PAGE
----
Topics: Sociology, Crime, Criminology, Deviance, Violent crime, Violence / Pages: 7 (2458 words) / Published: Mar 18th, 2015

******Deviancy amplification is a useful model for exploring the issues of ‘crime waves’ and the ‘fear of crime’. It established the centrality of the media as a source of information and imagery about events and people beyond the individual’s immediate experience. It also links the forces of social control with both the public and members of deviant subcultures. However, members of deviant subcultures have a more complex relationship with the media
Cohen’s work was concerned with the mods and rockers and some incidents on the sea-front one bank holiday. Although the original incidents were relatively minor – some scuffling and shoving and a lot of drunkenness – the papers chose to headline the violence as if it was much worse than it was. Cohen established this through content analysis of the newspapers. This kind of reporting created concern amongst the readers, the police and moral entrepreneurs in society and led to demands that something must be done about ‘the young people of today’. This concern is described by Interactionists as a ‘moral panic’ about whoever is the ‘folk devil’ of the day. The media create folk devils all the time. The mods and rockers were in the 1960s, but today we might have asylum seekers. It doesn’t even have to be an identifiable group. The European Union is presented as a folk devil by some papers.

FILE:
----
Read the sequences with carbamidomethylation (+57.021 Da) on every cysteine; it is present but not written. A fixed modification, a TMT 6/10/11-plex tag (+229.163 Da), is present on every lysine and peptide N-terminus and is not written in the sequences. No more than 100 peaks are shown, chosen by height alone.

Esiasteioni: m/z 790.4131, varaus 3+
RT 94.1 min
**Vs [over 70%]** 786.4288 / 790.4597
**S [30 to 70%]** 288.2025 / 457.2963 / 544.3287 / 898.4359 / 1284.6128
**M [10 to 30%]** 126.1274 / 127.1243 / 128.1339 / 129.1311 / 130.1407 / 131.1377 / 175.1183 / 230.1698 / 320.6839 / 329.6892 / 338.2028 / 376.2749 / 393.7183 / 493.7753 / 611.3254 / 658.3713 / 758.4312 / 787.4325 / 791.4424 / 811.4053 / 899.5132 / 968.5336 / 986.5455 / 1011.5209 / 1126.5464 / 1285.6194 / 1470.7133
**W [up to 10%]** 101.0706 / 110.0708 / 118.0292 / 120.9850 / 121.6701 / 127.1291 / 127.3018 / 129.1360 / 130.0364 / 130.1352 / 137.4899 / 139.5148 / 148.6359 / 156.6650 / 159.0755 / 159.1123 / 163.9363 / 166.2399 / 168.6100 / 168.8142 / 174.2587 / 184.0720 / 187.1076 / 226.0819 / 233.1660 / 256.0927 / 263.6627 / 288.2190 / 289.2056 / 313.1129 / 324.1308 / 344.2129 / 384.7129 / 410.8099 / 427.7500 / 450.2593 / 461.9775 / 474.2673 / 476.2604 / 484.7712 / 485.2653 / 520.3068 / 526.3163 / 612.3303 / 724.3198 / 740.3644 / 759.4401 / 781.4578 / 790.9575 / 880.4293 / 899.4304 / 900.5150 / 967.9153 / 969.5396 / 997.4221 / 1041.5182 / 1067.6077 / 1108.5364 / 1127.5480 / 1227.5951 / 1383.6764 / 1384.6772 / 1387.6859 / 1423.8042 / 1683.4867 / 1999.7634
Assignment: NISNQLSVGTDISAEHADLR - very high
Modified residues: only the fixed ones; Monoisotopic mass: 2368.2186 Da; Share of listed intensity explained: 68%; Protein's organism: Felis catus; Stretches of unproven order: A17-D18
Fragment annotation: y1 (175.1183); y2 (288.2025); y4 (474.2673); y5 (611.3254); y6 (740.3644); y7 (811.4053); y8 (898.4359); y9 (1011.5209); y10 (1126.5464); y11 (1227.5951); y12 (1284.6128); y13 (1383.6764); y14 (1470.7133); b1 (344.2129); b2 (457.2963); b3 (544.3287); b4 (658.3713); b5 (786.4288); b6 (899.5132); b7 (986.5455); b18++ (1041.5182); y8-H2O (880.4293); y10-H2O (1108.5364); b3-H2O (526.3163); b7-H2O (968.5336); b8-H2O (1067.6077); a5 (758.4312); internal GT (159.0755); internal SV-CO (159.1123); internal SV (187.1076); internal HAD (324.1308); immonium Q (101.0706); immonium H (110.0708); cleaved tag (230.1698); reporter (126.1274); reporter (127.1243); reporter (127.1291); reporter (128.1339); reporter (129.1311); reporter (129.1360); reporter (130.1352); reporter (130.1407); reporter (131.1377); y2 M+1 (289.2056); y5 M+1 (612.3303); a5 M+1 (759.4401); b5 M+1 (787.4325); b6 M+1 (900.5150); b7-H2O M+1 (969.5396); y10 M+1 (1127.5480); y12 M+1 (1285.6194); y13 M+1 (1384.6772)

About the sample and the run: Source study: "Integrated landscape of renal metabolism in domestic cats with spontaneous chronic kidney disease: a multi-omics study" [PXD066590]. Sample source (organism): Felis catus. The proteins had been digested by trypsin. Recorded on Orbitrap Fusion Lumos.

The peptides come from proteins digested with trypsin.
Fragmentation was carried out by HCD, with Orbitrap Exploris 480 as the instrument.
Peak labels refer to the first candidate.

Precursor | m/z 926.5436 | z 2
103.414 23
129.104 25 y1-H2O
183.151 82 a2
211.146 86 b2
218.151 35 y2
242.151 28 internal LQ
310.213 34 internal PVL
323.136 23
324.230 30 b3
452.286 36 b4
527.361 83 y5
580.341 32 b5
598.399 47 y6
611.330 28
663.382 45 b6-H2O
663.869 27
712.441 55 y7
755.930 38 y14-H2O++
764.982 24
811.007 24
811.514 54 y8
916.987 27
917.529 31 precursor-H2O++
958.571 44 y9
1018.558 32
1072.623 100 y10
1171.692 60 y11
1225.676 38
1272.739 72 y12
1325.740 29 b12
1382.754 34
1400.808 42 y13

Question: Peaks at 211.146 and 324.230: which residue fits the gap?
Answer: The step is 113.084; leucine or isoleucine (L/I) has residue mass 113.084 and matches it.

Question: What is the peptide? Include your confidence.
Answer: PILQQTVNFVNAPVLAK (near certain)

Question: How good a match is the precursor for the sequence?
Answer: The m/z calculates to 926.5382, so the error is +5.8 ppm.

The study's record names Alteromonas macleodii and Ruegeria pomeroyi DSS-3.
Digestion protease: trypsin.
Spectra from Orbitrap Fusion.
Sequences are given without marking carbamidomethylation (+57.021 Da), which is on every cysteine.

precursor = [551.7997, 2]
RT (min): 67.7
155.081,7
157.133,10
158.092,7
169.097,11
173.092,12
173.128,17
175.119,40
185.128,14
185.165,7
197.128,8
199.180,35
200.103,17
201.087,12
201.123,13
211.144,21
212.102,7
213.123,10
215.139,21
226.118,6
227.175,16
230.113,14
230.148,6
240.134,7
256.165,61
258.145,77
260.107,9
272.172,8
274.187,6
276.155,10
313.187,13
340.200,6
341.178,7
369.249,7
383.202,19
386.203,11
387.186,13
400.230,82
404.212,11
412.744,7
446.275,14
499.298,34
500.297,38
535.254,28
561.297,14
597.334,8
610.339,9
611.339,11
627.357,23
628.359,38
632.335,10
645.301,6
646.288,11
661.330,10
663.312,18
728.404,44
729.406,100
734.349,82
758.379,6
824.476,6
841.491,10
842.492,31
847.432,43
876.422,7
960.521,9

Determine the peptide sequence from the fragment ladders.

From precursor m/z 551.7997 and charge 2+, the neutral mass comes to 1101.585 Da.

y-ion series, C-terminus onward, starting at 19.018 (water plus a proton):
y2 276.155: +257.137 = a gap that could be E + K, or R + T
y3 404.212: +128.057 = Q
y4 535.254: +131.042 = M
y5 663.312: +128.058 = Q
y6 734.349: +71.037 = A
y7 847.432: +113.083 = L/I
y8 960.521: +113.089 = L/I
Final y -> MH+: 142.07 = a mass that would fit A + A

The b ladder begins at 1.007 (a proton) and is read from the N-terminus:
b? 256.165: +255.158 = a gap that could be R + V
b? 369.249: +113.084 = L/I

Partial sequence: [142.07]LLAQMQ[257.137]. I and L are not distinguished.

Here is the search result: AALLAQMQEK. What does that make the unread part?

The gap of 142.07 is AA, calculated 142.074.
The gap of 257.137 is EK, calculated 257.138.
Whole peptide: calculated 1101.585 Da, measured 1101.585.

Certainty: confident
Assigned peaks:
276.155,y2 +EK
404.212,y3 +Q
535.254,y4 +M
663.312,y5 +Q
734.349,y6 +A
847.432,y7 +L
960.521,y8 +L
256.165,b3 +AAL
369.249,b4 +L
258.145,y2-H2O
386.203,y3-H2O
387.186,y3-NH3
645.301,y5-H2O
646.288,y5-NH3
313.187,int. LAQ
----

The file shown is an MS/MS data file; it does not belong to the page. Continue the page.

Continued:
*******Media is a global enterprise that has saturated the world; it is where most of our social knowledge is gained, therefore it can be highly influential. It has been accepted as part everyday life as it is easily accessible in most cultures. This knowledge is transmitted through television, internet, radio, books, newspapers, journals, advertising, and magazines. In terms of news, it gets filtered and edited as to what can be the most newsworthy, that will sell papers. It has in the past and present cause moral panics, stigmas, and outsiders. Cohen and Young (1973) stated that, the media create moral panics about folk devils (Marsh &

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